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Phd Student or Postdoc telomere replication

Your function within the department

The research group of Jacqueline Jacobs at the division of Oncogenomics aims to understand the processes that act to safeguard genome integrity but that, when working inappropriately, cause cells to die, get derailed and cancerous, or become dysfunctional and contribute to aging.

More specifically, we aim to identify new factors and molecular mechanisms that are critical in telomere and genome maintenance, DNA damage responses and DNA repair.
Our projects are in large part driven by functional genetic screening in mammalian cells using shRNA and CRISPR tools, followed by in-depth mechanistic studies of selected screen hits and complemented with candidate-approaches.

In this particular project we seek to achieve an increased mechanistic understanding of telomere replication. Hereto we will combine a candidate gene approach with an unbiased functional genetic screening approach aimed at revealing novel factors and mechanisms critical in facilitating replication through telomeres. In addition we aim to understand how defects in the activity of these factors affect cell viability, growth and transformation. As aberrant telomere replication plays a key role in cancer development and progression we expect that our findings will contribute to the development of novel diagnostic approaches and therapeutic strategies for cancer.


Your profile

We seek to recruit an ambitious postdoc or PhD student, capable of independent thinking, with a strong commitment to science and solid experience in molecular biology and cell biology. We expect the candidate to be highly self-motivated, creative and able to work in a team.
Previous experience in the fields of DNA replication, DNA damage, DNA repair, telomeres or functional genetic screening, is a plus but not an absolute requirement.
For the postdoc experience with publication in international peer-reviewed journals is a plus.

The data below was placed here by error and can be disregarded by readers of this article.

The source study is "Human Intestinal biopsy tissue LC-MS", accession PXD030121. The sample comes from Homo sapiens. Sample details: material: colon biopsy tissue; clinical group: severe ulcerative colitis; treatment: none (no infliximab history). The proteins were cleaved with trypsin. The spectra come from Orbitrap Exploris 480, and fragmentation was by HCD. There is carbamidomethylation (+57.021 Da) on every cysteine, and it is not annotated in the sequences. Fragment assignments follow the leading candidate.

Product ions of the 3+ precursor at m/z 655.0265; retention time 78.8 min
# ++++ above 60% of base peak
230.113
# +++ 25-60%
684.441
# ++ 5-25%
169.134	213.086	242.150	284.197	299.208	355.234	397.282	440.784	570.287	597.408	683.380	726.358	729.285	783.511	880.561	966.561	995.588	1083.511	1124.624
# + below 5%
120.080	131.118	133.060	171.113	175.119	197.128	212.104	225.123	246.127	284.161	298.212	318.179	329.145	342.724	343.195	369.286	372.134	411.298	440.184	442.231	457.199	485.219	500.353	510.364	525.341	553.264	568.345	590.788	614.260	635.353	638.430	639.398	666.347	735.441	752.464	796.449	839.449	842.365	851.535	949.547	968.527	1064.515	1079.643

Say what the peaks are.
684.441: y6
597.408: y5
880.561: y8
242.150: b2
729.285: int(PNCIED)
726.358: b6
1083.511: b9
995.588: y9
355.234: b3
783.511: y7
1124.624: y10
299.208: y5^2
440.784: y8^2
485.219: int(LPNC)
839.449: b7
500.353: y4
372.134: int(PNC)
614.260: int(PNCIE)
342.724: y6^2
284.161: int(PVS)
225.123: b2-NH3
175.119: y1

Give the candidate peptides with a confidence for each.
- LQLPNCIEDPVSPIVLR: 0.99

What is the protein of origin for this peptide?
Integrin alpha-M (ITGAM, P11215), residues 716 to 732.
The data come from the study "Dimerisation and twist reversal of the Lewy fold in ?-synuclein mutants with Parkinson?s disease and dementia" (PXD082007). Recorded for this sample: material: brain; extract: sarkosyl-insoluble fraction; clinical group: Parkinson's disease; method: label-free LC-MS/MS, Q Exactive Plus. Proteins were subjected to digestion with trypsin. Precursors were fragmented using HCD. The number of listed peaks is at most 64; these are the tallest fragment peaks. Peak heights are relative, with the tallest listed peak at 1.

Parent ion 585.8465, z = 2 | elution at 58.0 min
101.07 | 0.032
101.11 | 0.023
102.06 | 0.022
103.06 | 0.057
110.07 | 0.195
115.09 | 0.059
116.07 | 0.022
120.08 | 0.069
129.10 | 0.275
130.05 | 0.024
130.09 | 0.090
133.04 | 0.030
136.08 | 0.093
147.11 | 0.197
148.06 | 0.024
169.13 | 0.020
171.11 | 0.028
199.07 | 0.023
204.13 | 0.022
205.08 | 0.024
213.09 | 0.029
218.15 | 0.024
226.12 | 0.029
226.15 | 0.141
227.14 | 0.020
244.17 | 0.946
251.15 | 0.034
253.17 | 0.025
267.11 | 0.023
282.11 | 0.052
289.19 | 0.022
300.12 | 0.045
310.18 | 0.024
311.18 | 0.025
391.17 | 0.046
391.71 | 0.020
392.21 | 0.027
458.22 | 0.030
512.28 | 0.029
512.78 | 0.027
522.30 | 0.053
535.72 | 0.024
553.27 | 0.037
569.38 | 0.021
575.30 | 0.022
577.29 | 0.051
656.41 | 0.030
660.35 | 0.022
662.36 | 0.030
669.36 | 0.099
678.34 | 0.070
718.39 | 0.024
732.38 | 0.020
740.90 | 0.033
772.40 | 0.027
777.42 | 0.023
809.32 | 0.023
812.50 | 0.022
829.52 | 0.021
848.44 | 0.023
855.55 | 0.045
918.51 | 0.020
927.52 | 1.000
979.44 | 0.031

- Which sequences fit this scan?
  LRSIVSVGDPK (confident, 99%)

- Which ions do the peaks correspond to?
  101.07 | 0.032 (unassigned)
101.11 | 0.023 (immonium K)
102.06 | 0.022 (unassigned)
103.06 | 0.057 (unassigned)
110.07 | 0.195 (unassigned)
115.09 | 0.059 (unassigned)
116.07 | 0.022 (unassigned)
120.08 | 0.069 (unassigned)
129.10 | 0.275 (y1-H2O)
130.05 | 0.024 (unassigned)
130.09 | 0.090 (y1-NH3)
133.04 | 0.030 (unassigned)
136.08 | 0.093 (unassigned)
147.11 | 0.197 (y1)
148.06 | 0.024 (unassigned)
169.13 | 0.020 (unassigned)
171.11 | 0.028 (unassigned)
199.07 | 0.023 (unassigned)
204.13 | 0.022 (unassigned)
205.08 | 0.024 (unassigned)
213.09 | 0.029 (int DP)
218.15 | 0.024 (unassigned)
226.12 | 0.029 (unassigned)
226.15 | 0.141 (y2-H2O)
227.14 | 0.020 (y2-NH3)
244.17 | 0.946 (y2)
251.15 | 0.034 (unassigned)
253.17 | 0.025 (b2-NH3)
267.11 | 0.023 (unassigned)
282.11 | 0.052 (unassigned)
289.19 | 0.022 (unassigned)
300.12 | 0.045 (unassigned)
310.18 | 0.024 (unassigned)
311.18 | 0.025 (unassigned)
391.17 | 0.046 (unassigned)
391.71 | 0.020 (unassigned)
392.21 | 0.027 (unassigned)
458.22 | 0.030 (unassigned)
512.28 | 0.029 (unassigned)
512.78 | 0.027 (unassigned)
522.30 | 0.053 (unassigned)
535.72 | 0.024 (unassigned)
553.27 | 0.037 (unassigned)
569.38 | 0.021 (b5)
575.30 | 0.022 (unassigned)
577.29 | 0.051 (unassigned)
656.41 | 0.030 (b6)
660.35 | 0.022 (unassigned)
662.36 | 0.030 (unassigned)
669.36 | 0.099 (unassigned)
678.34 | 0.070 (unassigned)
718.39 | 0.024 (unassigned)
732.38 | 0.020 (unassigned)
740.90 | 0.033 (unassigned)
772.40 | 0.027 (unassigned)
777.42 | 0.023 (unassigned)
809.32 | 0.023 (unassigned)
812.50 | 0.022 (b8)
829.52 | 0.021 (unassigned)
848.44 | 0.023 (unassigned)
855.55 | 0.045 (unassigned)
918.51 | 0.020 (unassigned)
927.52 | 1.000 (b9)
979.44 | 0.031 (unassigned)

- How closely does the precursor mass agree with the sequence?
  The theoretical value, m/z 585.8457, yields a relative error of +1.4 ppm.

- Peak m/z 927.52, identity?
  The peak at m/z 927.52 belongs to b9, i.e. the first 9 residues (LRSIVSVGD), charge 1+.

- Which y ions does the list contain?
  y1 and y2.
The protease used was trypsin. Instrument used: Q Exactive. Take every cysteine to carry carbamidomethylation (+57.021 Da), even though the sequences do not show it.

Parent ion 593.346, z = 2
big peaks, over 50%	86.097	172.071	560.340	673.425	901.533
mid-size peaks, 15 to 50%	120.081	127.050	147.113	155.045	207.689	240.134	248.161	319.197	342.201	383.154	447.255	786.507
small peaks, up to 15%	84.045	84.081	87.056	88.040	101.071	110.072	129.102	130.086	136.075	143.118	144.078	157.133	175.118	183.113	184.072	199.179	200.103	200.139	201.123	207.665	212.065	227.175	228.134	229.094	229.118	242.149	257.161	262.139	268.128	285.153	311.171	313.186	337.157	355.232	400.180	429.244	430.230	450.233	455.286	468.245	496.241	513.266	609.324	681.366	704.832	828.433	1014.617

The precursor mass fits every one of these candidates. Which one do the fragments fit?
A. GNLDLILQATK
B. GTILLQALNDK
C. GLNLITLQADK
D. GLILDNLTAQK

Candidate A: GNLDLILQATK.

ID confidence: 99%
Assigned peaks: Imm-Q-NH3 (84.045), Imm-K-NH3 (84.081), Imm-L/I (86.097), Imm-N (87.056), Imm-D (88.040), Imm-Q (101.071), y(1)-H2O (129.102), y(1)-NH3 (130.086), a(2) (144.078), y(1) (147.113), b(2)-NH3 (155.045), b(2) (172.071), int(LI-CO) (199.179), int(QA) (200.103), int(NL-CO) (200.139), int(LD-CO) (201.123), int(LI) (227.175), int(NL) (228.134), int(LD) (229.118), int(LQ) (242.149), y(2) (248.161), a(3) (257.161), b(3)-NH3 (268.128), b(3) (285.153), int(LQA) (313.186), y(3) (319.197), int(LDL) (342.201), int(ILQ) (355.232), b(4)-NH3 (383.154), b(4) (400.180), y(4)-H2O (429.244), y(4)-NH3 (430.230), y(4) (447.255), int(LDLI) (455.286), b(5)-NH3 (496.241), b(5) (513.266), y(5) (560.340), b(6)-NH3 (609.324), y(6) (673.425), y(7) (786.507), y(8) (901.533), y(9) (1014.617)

Your career opportunities and terms of employment

You will join an international research team in a stimulating and interactive research environment. You will have access to state-of-the-art equipment and facilities with dedicated support staff and you will have the opportunity to follow high-quality courses offered by the NKI postdoc career development program. In case of a PhD position you will participate in the educational program of the Oncology Graduate School (OOA) Amsterdam.
We offer a competitive salary (including possibilities for additional tax-reduction) and, if necessary at the beginning, temporary housing facilities in the vicinity of the institute. For a postdoc the appointment will be for 3 years, the gross salary per month will be from € 3.215 to € 3.917 according to the FWG-function group 55, depending on education and previous experience. For a PhD student the appointment will be for 4 years, the gross salary per month will be from € 2.665 to € 3.282, according to the standard PhD scales.
The terms of employment will be in accordance with the CAO Ziekenhuizen (Collective Labour Agreement for Hospitals).



For further information please visit our home page: ( or directly contact Dr. Jacqueline Jacobs at tel. +31 20 5121784 or e-mail:
When applying please include a list of your publications and the contact details of 2 referees.

Selected reading:
Dev H, Chiang TW, Lescale C, de Krijger I, Martin AG, Pilger D, Coates J, Sczaniecka-Clift M, Wenming Wei, Ostermaier M, Herzog M, Lam J, Shea A, Demir M, Wu Q, Yang F, Fu B, Lai Z, Balmus G, Belotserkovskaya R, Serra V, O’Connor MJ, Bruna A, Beli P, Pellegrini L, Caldas C, Deriano L*, Jacobs JJL*, Galanty Y** and Jackson SP* Shieldin complex promotes DNA end-joining and counters homologous recombination in BRCA1-null cells. Nature Cell Biol. 20, 954–965 (2018)
*co-corresponding authors

Simonetta M, de Krijger I, Serrat J, Moatti N, Fortunato D, Hoekman L, Bleijerveld OB, Altelaar AFM, Jacobs JJL. H4K20me2 distinguishes pre-replicative from post-replicative chromatin to appropriately direct DNA repair pathway choice by 53BP1-RIF1-MAD2L2. Cell Cycle 17:1, 124-136 (2018).

Boersma V, Moatti N, Segura-Bayona S, Peuscher MH, van der Torre J, Wevers BA, Orthwein A, Durocher D and Jacobs JJL. MAD2L2 controls DNA repair at telomeres and DNA breaks by inhibiting 5' end- resection. Nature 521, 537-540 (2015).

Peuscher, MH and Jacobs, JJL. DNA-damage response and repair activities at uncapped telomeres depend on RNF8. Nature Cell Biol. 13, 1139-1145 (2011).

Acquisition for this vacancy is not appreciated.